- Associated Press - Monday, August 25, 2014

CHEYENNE, Wyo. (AP) - The opening day of the new Wyoming Lottery saw nearly $200,000 in Powerball and Mega Millions tickets being sold.

“We’re pretty happy about it,” state lottery CEO Jon Clontz said. “… And the fact that it went without a hitch. We had no systems errors, no major glitches. So it was really great.”

Wyoming entered the nationwide jackpot frenzy at noon on Sunday when Mary Ogg of Sheridan bought the first ticket. The 67-year-old grandmother had won a promotional contest to buy the first ticket.

Powerball ticket sales from noon Sunday to midnight amounted to more than $130,000, while Mega Millions sales were more than $68,000, The Wyoming Lottery Corp. said.

Mega Millions draws its winning numbers on Tuesday night, while the first Powerball drawing under the new Wyoming lottery is Wednesday night.



The official first-day total sales amounted to $198,612.

Tickets sales remained strong on Monday, Clontz said. “I’m hoping to do $45,000 a day, or $315,000 a week,” he said.

The lottery tickets are being sold at nearly 400 outlets around the state.

ALF’s Pub and Package Liquors in Cheyenne and KIKS Chevron in Evanston tied for top retailer sales at $2,050 each, followed by $1,079 in sales at the Holiday Station in Sheridan, where the first lottery ticket was sold.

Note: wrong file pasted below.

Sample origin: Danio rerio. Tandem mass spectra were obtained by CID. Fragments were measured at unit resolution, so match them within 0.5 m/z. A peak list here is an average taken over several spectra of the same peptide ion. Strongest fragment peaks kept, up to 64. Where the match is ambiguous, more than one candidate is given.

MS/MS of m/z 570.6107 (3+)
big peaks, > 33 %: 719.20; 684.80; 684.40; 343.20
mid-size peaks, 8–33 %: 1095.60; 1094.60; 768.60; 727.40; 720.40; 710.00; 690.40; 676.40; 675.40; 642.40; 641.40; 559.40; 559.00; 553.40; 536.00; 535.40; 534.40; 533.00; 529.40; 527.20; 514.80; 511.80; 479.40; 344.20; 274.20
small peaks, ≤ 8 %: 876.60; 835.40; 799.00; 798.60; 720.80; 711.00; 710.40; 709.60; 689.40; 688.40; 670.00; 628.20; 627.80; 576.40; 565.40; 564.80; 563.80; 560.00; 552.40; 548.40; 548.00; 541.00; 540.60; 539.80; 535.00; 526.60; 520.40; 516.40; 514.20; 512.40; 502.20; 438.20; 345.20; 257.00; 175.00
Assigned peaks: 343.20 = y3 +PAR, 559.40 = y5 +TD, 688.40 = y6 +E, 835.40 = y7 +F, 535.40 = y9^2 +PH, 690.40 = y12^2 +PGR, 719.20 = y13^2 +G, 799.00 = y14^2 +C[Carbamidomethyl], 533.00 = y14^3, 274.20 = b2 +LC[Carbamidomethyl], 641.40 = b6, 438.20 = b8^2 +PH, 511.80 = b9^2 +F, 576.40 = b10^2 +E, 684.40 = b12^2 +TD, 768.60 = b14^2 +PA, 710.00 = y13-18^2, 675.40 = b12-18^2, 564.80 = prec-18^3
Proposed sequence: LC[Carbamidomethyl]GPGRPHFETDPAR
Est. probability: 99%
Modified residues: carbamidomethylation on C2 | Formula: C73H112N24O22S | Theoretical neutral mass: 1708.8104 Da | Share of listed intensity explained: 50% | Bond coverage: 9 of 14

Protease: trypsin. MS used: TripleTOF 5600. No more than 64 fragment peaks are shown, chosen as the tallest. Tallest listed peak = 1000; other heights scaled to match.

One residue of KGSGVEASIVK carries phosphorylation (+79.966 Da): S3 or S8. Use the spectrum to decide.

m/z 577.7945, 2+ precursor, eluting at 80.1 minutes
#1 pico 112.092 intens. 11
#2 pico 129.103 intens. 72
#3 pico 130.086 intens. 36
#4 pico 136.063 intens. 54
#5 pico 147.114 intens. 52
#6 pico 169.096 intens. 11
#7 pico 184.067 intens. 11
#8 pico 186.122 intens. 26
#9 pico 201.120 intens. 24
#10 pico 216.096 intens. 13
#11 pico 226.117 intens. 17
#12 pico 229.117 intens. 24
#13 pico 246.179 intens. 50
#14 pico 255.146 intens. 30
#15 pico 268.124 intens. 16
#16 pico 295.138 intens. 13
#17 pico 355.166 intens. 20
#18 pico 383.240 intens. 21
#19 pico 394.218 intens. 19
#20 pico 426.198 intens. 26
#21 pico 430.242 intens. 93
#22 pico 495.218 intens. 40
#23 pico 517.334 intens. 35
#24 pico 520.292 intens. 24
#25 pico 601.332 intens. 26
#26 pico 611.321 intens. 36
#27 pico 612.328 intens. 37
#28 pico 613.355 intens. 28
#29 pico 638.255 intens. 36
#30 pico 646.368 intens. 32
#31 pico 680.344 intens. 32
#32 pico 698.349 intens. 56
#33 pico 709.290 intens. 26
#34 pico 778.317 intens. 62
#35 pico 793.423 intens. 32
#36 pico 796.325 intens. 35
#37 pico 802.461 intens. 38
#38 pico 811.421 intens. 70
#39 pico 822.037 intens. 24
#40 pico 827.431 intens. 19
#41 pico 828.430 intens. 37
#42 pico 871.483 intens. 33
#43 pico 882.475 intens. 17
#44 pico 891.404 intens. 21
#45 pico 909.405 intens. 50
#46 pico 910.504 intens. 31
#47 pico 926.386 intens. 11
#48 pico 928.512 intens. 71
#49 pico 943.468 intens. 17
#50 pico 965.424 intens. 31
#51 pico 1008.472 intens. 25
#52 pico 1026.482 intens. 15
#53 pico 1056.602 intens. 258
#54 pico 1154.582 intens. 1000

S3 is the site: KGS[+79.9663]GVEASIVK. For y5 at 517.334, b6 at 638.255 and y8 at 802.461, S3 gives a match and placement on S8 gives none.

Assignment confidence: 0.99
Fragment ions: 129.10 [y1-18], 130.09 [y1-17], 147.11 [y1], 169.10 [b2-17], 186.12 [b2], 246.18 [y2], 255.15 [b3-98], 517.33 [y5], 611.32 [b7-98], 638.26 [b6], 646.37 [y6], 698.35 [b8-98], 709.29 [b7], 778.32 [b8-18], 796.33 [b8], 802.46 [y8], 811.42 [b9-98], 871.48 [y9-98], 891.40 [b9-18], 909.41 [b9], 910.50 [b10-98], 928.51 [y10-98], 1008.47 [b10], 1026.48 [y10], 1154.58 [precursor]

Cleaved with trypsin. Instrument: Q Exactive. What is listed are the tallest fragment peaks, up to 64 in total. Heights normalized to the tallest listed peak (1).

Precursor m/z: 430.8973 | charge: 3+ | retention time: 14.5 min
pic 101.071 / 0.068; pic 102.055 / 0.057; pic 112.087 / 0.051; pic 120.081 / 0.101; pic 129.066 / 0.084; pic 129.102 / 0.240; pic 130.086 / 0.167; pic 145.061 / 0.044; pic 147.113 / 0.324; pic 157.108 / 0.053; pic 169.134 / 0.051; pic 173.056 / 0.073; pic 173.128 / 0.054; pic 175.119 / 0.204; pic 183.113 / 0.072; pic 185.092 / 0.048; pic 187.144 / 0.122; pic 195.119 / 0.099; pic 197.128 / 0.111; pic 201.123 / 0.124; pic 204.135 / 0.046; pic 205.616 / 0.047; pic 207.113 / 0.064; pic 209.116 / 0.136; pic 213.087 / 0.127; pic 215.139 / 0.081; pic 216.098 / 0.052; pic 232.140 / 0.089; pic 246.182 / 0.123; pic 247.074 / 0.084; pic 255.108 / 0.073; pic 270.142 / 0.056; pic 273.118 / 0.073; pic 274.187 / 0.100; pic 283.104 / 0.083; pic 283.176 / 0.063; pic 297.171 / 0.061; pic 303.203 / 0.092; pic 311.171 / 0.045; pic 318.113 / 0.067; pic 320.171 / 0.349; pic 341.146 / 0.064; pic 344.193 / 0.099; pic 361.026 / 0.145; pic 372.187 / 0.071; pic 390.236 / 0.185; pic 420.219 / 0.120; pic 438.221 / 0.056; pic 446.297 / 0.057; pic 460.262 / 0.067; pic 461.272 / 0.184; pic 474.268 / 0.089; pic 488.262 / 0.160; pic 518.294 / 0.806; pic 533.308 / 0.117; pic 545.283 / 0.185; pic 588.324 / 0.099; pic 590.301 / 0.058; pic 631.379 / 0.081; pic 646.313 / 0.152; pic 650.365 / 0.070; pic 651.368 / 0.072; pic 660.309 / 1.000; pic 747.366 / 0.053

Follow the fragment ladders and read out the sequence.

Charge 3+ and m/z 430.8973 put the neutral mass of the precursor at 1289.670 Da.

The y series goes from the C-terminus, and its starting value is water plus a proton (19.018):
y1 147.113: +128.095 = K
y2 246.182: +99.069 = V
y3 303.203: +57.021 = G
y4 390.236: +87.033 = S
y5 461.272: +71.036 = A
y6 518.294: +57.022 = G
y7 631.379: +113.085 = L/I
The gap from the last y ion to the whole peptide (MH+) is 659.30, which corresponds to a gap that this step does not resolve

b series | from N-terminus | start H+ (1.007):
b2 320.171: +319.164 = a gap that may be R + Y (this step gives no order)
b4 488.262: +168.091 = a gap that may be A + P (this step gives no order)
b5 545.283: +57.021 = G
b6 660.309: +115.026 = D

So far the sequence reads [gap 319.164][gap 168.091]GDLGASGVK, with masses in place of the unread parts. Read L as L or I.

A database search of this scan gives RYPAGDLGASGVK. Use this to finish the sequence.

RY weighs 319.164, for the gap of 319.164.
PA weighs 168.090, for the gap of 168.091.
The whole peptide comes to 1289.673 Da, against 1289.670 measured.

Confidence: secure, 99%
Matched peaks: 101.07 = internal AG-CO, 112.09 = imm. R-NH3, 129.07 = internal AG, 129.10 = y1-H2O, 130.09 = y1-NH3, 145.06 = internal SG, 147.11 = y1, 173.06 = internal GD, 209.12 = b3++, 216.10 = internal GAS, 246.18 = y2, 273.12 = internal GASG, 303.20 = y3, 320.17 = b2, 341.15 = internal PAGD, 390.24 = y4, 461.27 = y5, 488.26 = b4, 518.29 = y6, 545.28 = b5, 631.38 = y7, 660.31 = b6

Among the counties, Natrona County had the most sales with $36,450, followed by Sweetwater with $24,855, Laramie with $22,028, Uinta with $17,378 and Campbell with $17,693.

Sales for other Wyoming counties were: Fremont, $10,667; Sheridan, $10,166; Carbon, $6,692; Park, $6,597; Converse, $6,138; Lincoln, $5,453; Albany, $5,367; Platte, $4,212; Sublette, $3,893; Teton, $3,769; Big Horn, $2,793; Hot Springs, $2,645; Johnson, $2,628; Goshen, $2,228; Weston, $2,215; Washakie, $2,157; Crook, $2,038; and Niobrara, $663.

The lottery is expected to generate $13 million to $17 million in ticket sales during the first year in Wyoming.

Under state law, the first $6 million in revenue after prizes and expenses goes to local governments. Anything over $6 million goes to schools.

“Winning is great, and we want winners. But the money also goes to very good causes, and so the more money that we can generate for local government and education, that’s great stuff,” Clontz said. “So I’m really happy and I’m happy for the people of Wyoming, too.”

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